But the mall was a beast all unto itself. When Reid took one step inside, he almost sprinted out again.

There were people. And noise. And more people. The light was bright and the smells were overwhelming and people were brushing against his arms and the unfamiliar touches by strangers made his skin crawl and his chest get tight. He quickly scurried away from the entrance, lurking near the wall to avoid the Minnesota crowd, and he just stayed there, staring at the area like a spooked animal and trying to even out his breathing.

No one took notice of him. His eyes ached and his ears hurt and he was chafing in the presence of so many people he didn't know. He wished that Darcy had come with him; the man knew how to command a room, and Reid would have been safe from all these foreign signals.

He spent five minutes backed against a wall, just observing the place and trying to cope with all the sensory input.

Then he took a deep breath, ducked his head, and wandered through the building. Find a drugstore. Find a goddamn drugstore, get the feminine hygiene products, then get the hell out of this place.

He wandered for fifteen minutes, but he never asked anyone for directions. Never engaged. He didn't really remember how to talk to someone he didn't know. He avoided looking at anyone's face, preferring to keep his head down and his eyes flicking to store displays.

Finally, he found a CVS. He bought what he needed, was oblivious to the strange looks he got from the female cashier, and then made a beeline for the exit. Out. Out out out out out out out out out—

And then he was out, back in the freezing winter and the sun burning his ghostly pale skin. He got into the car, started it up, and drove out of the parking lot, his heartbeat finally slowing down and his anxiety waning. He had spent forty minutes away from home, and he felt exhausted. And he would have to do this again next week?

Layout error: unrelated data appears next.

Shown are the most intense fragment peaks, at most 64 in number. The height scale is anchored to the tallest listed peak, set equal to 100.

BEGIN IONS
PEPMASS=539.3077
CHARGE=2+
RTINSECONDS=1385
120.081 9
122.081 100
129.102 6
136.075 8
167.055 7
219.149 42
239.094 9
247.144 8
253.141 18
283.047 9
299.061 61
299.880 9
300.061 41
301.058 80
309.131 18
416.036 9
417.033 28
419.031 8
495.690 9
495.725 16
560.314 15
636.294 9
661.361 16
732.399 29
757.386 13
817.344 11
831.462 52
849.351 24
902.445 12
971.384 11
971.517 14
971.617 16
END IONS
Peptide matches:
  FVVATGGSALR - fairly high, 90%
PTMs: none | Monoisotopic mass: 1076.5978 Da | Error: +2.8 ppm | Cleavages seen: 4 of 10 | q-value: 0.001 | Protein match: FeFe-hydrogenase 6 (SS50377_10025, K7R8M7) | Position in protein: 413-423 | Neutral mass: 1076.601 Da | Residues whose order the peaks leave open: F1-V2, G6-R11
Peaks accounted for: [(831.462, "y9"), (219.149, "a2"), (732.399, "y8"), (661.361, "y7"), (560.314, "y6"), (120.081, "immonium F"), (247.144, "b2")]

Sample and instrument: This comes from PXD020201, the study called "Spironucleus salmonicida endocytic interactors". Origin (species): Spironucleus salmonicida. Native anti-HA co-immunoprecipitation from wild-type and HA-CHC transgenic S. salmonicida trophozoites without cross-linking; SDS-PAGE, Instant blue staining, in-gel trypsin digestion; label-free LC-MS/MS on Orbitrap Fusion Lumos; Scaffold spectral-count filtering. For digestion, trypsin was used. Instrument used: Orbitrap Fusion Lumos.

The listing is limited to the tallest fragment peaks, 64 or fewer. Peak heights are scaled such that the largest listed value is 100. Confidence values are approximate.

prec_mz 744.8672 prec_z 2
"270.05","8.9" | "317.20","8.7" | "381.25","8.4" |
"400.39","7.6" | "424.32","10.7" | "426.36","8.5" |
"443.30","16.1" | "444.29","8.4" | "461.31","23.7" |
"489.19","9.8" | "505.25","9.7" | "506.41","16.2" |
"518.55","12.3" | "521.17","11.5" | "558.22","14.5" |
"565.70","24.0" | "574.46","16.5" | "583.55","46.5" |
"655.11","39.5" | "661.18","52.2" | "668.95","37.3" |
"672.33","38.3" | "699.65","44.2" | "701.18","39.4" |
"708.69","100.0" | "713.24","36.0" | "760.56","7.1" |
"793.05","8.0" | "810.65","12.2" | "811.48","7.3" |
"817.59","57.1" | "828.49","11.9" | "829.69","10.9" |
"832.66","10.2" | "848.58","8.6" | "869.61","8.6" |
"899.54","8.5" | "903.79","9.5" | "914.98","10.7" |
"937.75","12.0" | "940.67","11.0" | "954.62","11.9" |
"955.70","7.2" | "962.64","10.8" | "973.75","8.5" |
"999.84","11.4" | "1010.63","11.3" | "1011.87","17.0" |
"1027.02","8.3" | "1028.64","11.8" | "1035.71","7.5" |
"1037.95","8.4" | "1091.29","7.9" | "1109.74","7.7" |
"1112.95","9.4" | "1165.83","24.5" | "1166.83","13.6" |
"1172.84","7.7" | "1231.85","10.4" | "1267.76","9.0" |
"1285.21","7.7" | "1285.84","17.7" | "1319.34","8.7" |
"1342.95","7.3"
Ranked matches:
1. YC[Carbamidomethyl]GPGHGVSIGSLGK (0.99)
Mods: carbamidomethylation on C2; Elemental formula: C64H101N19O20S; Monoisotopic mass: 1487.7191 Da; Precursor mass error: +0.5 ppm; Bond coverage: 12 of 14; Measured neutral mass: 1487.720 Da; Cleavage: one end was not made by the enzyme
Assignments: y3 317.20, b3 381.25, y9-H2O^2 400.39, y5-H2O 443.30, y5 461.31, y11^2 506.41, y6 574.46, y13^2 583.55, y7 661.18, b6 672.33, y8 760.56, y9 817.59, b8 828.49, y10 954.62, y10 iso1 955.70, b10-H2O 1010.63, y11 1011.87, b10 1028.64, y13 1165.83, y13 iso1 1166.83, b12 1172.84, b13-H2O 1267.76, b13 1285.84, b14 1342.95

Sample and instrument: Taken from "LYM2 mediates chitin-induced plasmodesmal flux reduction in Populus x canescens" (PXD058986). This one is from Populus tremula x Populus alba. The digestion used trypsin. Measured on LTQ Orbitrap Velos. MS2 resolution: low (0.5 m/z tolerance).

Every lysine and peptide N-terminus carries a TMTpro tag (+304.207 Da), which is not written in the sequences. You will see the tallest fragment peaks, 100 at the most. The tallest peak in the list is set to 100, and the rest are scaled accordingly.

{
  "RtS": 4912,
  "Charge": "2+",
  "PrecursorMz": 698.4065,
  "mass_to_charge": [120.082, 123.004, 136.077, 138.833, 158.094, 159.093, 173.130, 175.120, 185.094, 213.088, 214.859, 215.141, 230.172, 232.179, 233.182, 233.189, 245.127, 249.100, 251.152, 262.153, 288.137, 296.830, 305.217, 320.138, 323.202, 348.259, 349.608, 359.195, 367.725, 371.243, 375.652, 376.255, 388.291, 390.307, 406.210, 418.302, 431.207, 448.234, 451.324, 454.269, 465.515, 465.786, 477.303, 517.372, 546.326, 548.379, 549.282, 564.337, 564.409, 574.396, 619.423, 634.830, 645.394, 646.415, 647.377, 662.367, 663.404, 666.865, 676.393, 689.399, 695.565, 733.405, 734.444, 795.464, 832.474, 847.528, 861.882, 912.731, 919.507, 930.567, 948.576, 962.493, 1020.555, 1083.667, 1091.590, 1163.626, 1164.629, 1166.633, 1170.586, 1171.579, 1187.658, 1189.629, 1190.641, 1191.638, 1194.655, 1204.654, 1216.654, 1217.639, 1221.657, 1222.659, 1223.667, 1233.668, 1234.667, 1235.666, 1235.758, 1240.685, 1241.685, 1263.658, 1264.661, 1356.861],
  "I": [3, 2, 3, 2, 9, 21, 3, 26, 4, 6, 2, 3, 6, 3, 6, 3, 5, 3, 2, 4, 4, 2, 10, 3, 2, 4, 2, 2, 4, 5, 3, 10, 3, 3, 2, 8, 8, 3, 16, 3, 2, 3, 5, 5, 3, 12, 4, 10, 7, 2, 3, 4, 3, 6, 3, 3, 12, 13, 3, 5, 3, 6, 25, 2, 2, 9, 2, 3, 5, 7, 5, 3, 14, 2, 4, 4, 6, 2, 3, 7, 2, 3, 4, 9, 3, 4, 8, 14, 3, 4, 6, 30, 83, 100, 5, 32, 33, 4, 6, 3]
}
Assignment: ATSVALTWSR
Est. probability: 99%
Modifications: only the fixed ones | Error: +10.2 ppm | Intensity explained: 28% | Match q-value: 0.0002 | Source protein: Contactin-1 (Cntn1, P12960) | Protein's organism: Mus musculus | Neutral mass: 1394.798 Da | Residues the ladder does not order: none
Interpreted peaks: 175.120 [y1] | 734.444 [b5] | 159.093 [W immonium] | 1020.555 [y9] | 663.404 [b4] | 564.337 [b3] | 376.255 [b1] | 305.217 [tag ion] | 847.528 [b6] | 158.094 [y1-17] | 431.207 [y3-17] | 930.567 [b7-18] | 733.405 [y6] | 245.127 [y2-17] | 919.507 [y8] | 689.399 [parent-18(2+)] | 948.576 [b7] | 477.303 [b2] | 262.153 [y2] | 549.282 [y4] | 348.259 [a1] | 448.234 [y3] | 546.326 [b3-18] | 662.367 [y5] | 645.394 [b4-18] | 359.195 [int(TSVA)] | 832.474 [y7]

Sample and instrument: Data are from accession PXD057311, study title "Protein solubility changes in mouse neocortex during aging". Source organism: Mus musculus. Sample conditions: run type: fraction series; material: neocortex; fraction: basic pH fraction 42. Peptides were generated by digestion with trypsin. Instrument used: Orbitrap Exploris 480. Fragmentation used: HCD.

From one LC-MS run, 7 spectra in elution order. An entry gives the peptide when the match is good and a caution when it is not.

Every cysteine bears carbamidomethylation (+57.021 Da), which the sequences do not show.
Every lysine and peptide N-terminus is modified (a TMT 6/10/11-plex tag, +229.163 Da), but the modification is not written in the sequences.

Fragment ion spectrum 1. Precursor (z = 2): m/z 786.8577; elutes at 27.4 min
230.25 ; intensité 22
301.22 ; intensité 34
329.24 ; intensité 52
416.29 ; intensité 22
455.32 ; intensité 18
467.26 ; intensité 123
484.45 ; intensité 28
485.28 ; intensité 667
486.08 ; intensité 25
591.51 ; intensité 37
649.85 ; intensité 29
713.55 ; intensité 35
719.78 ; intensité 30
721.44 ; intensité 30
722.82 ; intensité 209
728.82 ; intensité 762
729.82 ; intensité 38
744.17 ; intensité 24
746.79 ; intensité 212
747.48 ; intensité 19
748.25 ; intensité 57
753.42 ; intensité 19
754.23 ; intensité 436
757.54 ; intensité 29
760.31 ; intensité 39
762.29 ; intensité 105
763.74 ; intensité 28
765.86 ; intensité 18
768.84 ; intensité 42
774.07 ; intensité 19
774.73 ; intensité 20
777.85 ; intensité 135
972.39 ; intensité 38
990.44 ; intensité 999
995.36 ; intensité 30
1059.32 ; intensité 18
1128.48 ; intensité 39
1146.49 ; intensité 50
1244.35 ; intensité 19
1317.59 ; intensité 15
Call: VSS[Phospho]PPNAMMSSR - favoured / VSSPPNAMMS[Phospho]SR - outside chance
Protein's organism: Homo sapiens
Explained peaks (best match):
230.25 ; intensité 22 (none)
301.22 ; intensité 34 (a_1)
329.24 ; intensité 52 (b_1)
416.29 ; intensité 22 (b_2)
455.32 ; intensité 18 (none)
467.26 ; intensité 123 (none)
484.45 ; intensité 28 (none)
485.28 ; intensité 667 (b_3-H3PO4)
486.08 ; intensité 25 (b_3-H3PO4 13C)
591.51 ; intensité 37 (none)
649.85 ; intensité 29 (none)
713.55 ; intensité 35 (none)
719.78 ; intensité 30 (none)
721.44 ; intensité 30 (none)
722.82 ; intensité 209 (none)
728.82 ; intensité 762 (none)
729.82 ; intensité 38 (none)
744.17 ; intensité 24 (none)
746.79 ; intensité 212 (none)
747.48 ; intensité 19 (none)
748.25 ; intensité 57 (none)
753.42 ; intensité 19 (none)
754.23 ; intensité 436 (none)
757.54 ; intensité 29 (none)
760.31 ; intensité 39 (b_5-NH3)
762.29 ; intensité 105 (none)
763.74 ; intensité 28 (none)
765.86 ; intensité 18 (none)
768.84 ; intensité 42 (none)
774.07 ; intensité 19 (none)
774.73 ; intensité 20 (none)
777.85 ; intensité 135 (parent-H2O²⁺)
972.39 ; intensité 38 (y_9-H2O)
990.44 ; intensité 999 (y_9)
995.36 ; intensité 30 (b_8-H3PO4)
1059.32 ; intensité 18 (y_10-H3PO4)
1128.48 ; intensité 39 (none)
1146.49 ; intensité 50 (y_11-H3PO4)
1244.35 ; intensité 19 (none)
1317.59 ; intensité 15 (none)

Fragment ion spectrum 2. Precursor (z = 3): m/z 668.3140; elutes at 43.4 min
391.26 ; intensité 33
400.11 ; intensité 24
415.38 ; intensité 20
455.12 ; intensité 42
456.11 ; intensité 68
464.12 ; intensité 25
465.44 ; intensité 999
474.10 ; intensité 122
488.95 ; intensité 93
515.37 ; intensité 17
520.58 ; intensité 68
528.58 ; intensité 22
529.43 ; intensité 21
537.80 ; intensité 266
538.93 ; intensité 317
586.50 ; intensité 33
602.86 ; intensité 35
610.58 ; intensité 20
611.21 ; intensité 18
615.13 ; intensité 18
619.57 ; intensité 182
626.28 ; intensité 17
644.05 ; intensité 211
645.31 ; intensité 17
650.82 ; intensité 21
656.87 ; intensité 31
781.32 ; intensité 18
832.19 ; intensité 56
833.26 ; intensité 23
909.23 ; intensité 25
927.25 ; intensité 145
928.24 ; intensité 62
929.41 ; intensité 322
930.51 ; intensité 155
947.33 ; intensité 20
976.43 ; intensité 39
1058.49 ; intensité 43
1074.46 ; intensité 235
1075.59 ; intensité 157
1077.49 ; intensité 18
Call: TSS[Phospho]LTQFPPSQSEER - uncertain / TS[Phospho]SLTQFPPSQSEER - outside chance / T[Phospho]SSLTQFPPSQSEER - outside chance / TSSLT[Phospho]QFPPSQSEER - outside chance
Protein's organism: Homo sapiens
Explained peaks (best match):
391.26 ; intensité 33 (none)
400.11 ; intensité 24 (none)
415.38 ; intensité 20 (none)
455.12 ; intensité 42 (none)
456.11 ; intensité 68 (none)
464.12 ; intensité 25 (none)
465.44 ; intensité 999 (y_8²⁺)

He shuddered at the thought, but pushed it aside. The important part was that it was over now.

When he came back home through the backdoor (as the front of the house was still forbidden from him and Angeline), he knew that his absence had been felt. There was the skittering of feet against the floor, and then he was suddenly tackled, long white limbs wrapped tight around his waist.

"You didn't say you would leave!"

Hearing his daughter, he felt the last of his anxiety bleed out. "Sorry, Angel. I had to get something for you."

She looked up at him, her lower lip stuck out in an expression she would insist wasn't a pout. "You didn't say you were going, though."

Anyone else would have said that he had only been gone forty minutes.

Reid just stroked her hair, soothed by her presence, until she finally let him go. He pushed the CVS bag into her arms, giving her a smile. "This is all for keeping clean during your period, alright? I wish I could explain how to use it, but I don't exactly have any practical experience. The instructions are on the side of the pack, I think."

She pulled away, glancing into the bag. "Thanks, Dad. I'm sure I'll figure it out. I'm smart."

"You certainly are."

As he watched her walk away from him, he thought. And then he dragged himself to his room, where he just lay in the bed and stared at the ceiling. He hadn't been outside alone in years; he had utterly forgotten how bewildering the world was. He didn't know if he'd be up for doing it again, but he supposed if Angeline needed it, he would make himself.